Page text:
“According to eyewitnesses, the two were held in an adult detention center for at least four months while U.S. agents questioned the children about their father’s whereabouts,” the report said.

The use of insects isn’t mentioned in a recently leaked International Red Cross report, in which Red Cross officials questioned detainees about their treatment at the hands of US forces and ultimately judged them to have been tortured. A second memo released Thursday, dated May 10, 2005, says the CIA told the White House insects were never actually used in interrogations.

“We understand that — for reasons unrelated to any concerns that it might violate the [criminal] statute — the CIA never used the technique and has removed it from the list of authorized interrogation techniques,” Steven Bradbury, a principal deputy assistant attorney general, wrote in a footnote.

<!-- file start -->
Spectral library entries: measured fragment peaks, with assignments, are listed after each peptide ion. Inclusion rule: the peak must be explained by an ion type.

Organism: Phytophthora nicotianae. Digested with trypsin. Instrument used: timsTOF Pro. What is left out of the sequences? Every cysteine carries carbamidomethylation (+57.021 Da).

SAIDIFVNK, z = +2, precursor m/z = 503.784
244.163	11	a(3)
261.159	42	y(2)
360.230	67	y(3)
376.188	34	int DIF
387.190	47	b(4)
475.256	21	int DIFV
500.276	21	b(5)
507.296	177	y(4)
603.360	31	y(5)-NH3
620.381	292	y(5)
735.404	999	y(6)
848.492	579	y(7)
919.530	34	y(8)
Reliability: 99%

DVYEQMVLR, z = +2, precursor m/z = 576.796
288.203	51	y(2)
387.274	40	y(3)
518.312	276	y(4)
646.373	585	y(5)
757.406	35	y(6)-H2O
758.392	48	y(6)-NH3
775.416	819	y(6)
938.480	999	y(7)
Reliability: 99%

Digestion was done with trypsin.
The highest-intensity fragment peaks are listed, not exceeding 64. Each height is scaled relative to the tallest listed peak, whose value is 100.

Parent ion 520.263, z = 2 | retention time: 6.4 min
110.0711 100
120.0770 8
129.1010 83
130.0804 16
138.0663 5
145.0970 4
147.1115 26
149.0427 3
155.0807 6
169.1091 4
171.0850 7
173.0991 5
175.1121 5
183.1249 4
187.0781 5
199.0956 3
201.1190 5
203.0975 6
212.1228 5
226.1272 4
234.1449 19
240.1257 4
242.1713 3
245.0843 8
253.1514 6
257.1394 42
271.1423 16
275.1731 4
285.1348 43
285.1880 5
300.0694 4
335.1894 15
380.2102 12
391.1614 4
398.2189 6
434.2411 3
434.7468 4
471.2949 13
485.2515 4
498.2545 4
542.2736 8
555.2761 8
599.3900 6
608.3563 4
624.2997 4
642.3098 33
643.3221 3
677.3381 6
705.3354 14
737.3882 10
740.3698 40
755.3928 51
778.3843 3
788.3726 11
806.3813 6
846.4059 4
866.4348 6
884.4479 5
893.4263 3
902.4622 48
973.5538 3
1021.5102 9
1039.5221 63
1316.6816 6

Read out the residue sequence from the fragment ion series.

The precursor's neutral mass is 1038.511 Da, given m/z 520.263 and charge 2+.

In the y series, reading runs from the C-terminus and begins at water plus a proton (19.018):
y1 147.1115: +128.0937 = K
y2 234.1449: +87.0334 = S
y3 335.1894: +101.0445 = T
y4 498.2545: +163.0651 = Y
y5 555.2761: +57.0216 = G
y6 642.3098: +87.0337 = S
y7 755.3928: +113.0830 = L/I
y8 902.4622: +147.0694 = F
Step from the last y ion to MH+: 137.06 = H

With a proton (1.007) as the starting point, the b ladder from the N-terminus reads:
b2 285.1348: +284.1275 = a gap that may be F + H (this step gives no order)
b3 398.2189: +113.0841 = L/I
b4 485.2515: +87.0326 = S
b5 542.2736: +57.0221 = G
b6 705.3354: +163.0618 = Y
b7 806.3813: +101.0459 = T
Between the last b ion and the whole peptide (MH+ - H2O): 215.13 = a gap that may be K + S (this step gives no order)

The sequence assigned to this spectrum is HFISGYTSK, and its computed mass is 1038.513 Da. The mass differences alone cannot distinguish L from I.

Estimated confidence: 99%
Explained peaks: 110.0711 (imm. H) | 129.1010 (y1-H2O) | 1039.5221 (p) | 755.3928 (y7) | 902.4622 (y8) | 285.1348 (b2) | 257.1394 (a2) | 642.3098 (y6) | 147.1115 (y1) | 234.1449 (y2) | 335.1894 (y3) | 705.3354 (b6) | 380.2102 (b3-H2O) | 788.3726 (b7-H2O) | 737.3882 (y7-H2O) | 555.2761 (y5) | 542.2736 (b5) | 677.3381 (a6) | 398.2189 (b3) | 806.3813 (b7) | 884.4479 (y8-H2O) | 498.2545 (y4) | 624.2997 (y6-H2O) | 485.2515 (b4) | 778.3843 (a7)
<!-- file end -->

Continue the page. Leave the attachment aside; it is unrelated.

It’s worth noting, however, that the Red Cross was denied access to individuals held at CIA black sites. Khan’s son, Majid, was among those President Bush moved from the CIA’s secret prison network to Guantanamo Bay.

The techniques Khan says were employed against his son also match those approved in the Bybee memo.

“What I can tell you is that Majid was kidnapped from my son Mohammed’s [not related Khalid Sheikh Mohammed] house in Karachi, along with Mohammed, his wife, and my infant granddaughter,” Khan said in his military tribunal statement. “They were captured by Pakistani police and soldiers and taken to a detention center fifteen minutes from Mohammed’s house. The center had walls that seemed to be eighty feet high. My sons were hooded, handcuffed, and interrogated. After eight days of interrogation by US and Pakistani agents, including FBI agents, Mohammed was allowed to see Majid.